Yves Saint Laurent probably defined a generation at the height of his career. He was a living legend, a man sought after for designer clothing, shoes, and the like. But what was his personal life like? What moved him, what inspired him, and what was he like? Director Bertrand Bonello attempts to answers these questions in the very stylish and abstract Saint Laurent. Its unique take on Laurent’s life during the years of 1967-1976 is a mixture of slow-moving story and a brave look at the life of a haunted man, but not necessarily one that will set off any kind of emotional response.
Saint Laurent (Gaspard Ulliel) is in the prime of his career. He’s in the midst of being fashion forward. People want to work with him and he himself is wrapped up in his work that we aren’t given a look into the outside world. As superficial as the fashion industry is criticized to be, Bonello uses this to his advantage. It’s almost as though we are watching Laurent through a box, a specimen going about his life, but limited to the walls he has put up around himself and the people who fuel the fire from the outside. Laurent’s manager and partner Pierre (Jérémie Renier) is in charge of everything having to do with Laurent’s product, including oftentimes Laurent himself.
Laurent is captivated by beauty and fashion, but is even more entranced by the outside world when he meets Jacques (Louis Garrel), a man Laurent is quick to fall in love with. Jacques is completely outside the realm of Laurent’s lifestyle and work. Their relationship is filled with lust, drugs, and the addiction to being away from life mentally. And as Laurent’s story progresses, we are forced to ponder the side effects of living with being one of the most significant fashion designers in his day.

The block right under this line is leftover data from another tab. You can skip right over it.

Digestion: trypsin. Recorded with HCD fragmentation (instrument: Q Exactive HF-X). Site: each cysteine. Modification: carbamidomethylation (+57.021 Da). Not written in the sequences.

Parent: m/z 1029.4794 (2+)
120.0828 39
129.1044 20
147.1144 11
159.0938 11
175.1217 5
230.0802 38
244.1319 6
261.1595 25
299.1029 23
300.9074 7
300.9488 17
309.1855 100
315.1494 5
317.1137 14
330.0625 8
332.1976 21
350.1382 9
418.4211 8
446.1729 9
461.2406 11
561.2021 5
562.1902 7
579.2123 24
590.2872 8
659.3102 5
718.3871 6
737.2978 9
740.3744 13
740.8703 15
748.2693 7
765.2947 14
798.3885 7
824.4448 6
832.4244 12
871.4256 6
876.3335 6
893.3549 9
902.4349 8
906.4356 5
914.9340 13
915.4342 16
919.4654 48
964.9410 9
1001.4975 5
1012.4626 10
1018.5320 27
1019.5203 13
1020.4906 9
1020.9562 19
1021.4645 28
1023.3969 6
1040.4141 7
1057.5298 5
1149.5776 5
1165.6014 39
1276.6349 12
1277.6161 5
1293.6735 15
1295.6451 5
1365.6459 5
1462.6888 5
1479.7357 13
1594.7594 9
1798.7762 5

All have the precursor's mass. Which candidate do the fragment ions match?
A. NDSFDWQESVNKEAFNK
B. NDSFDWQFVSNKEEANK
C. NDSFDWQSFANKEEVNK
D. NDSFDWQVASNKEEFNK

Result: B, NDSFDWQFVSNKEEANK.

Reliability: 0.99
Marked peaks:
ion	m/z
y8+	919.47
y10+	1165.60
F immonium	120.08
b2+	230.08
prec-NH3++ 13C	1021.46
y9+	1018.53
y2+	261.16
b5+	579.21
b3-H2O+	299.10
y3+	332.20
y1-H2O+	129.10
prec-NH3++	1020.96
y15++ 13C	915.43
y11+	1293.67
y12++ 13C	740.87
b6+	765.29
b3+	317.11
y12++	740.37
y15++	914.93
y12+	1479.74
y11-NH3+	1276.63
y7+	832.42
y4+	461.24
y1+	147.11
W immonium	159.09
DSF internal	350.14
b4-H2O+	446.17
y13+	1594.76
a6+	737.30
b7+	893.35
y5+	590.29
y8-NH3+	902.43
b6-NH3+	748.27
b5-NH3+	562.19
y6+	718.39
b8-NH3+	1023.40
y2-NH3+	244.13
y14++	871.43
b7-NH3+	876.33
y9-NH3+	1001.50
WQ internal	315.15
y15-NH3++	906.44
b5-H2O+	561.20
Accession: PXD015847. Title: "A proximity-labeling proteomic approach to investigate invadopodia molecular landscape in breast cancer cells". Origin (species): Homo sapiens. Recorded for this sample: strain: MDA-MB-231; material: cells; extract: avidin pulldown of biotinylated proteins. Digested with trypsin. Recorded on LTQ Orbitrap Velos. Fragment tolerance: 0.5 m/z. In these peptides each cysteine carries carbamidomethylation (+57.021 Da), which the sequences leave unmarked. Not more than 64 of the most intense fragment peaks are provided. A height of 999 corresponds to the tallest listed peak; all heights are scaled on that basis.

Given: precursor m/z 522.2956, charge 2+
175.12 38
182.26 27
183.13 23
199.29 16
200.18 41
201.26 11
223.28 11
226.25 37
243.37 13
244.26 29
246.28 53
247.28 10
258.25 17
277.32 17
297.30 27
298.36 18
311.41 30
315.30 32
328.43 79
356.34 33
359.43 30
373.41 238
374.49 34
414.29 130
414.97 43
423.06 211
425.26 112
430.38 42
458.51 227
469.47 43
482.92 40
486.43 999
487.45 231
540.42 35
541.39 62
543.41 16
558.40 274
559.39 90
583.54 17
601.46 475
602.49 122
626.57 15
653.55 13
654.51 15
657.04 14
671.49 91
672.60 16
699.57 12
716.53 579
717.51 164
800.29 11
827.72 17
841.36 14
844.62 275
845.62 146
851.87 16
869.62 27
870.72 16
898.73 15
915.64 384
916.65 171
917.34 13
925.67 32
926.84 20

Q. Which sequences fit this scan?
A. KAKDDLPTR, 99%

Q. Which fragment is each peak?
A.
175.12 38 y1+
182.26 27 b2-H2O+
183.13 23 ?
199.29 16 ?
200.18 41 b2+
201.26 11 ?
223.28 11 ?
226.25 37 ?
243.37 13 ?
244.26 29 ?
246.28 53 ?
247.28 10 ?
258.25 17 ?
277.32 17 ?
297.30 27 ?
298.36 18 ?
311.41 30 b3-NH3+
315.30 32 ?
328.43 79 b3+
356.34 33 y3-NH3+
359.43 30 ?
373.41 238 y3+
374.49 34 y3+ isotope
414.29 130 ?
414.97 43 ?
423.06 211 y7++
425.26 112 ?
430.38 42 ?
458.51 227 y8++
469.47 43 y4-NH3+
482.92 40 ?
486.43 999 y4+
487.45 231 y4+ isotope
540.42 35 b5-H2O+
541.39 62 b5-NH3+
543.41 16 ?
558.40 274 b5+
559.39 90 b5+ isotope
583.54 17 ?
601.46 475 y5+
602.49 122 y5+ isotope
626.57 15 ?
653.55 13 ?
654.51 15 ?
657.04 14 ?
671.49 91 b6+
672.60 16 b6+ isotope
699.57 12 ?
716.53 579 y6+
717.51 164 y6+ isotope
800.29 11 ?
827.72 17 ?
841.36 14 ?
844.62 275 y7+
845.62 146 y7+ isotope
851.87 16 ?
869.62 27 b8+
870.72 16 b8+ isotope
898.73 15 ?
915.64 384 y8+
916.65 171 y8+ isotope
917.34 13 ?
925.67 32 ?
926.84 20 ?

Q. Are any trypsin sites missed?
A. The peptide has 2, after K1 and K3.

Saint Laurent is not an easy film to sit through. It requires a lot of patience, effort, and time. It can be described like an article of clothing that one can admire from a window, but never want to wear because it ultimately won’t fit right. The film has its highlights, an intimate character study of Laurent, if nothing else. But it oftentimes grows very tedious as we, like Laurent, feel like we’re going through the motions. And at 150 minutes, it’s not hard to understand why.
Bonello most definitely set out to create a parallel between the personality and essence of the fashion world and mirror it to Laurent’s life during the late ‘60s into the mid-‘70s. Its abstract style is unique, something memorable to take away from the film, but its storytelling is too slowly paced and while we get a lot of Laurent, we never really get to know Laurent as much as we should. A great abstract film, but one that ultimately fails to hit an emotional nerve.
Release Date: May 15, 2015 | Director: Bertrand Bonello | Screenwriters: Thomas Bidegain, Bertrand Bonello | Cast: Gaspard Ulliel, Jérémie Renier, Louis Garrel, Léa Seydoux, Aymeline Valade, Amira Casar | Genre: Drama | MPAA Rating: R for graphic nudity/strong sexual situations, substance abuse throughout, and some language